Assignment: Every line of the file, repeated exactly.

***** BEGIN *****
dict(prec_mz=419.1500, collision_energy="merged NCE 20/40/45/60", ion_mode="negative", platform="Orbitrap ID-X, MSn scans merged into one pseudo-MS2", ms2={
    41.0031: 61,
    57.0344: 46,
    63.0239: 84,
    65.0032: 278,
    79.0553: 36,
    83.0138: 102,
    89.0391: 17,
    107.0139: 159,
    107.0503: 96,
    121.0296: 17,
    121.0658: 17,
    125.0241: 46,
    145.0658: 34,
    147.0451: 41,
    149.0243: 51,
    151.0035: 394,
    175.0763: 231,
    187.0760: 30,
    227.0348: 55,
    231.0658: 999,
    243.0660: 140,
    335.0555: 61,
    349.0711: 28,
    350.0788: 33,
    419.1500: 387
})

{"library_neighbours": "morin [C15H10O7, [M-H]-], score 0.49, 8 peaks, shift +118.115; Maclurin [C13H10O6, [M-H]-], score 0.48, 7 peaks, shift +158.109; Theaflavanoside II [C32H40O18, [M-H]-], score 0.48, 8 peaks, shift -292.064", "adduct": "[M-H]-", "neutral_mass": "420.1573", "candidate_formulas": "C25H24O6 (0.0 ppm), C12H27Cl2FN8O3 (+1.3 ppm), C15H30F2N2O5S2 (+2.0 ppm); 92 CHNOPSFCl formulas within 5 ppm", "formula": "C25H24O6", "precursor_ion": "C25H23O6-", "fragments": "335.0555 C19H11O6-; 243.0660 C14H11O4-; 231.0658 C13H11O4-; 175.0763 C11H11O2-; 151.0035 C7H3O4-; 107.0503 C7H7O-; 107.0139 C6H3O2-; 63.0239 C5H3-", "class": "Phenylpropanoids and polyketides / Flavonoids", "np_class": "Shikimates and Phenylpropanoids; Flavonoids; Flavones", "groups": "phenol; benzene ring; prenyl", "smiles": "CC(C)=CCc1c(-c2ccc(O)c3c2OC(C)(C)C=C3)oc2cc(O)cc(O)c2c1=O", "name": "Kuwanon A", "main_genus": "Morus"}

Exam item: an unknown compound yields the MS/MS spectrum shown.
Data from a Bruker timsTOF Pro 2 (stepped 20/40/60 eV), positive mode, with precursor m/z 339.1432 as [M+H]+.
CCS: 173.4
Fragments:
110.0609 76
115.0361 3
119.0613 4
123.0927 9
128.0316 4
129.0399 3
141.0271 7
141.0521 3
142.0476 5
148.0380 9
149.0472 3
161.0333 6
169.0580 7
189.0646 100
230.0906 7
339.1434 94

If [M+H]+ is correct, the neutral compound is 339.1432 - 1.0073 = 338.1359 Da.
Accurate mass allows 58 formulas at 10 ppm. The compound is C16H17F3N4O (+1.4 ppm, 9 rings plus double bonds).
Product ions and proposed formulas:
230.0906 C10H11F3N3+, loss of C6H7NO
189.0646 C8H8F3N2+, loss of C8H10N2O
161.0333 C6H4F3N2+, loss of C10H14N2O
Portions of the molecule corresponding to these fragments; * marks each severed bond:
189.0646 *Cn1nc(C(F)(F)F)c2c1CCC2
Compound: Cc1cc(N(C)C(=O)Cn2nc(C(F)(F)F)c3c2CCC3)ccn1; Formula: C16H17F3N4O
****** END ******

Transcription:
dict(prec_mz=419.1500, collision_energy="merged NCE 20/40/45/60", ion_mode="negative", platform="Orbitrap ID-X, MSn scans merged into one pseudo-MS2", ms2={
    41.0031: 61,
    57.0344: 46,
    63.0239: 84,
    65.0032: 278,
    79.0553: 36,
    83.0138: 102,
    89.0391: 17,
    107.0139: 159,
    107.0503: 96,
    121.0296: 17,
    121.0658: 17,
    125.0241: 46,
    145.0658: 34,
    147.0451: 41,
    149.0243: 51,
    151.0035: 394,
    175.0763: 231,
    187.0760: 30,
    227.0348: 55,
    231.0658: 999,
    243.0660: 140,
    335.0555: 61,
    349.0711: 28,
    350.0788: 33,
    419.1500: 387
})

{"library_neighbours": "morin [C15H10O7, [M-H]-], score 0.49, 8 peaks, shift +118.115; Maclurin [C13H10O6, [M-H]-], score 0.48, 7 peaks, shift +158.109; Theaflavanoside II [C32H40O18, [M-H]-], score 0.48, 8 peaks, shift -292.064", "adduct": "[M-H]-", "neutral_mass": "420.1573", "candidate_formulas": "C25H24O6 (0.0 ppm), C12H27Cl2FN8O3 (+1.3 ppm), C15H30F2N2O5S2 (+2.0 ppm); 92 CHNOPSFCl formulas within 5 ppm", "formula": "C25H24O6", "precursor_ion": "C25H23O6-", "fragments": "335.0555 C19H11O6-; 243.0660 C14H11O4-; 231.0658 C13H11O4-; 175.0763 C11H11O2-; 151.0035 C7H3O4-; 107.0503 C7H7O-; 107.0139 C6H3O2-; 63.0239 C5H3-", "class": "Phenylpropanoids and polyketides / Flavonoids", "np_class": "Shikimates and Phenylpropanoids; Flavonoids; Flavones", "groups": "phenol; benzene ring; prenyl", "smiles": "CC(C)=CCc1c(-c2ccc(O)c3c2OC(C)(C)C=C3)oc2cc(O)cc(O)c2c1=O", "name": "Kuwanon A", "main_genus": "Morus"}

Exam item: an unknown compound yields the MS/MS spectrum shown.
Data from a Bruker timsTOF Pro 2 (stepped 20/40/60 eV), positive mode, with precursor m/z 339.1432 as [M+H]+.
CCS: 173.4
Fragments:
110.0609 76
115.0361 3
119.0613 4
123.0927 9
128.0316 4
129.0399 3
141.0271 7
141.0521 3
142.0476 5
148.0380 9
149.0472 3
161.0333 6
169.0580 7
189.0646 100
230.0906 7
339.1434 94

If [M+H]+ is correct, the neutral compound is 339.1432 - 1.0073 = 338.1359 Da.
Accurate mass allows 58 formulas at 10 ppm. The compound is C16H17F3N4O (+1.4 ppm, 9 rings plus double bonds).
Product ions and proposed formulas:
230.0906 C10H11F3N3+, loss of C6H7NO
189.0646 C8H8F3N2+, loss of C8H10N2O
161.0333 C6H4F3N2+, loss of C10H14N2O
Portions of the molecule corresponding to these fragments; * marks each severed bond:
189.0646 *Cn1nc(C(F)(F)F)c2c1CCC2
Compound: Cc1cc(N(C)C(=O)Cn2nc(C(F)(F)F)c3c2CCC3)ccn1; Formula: C16H17F3N4O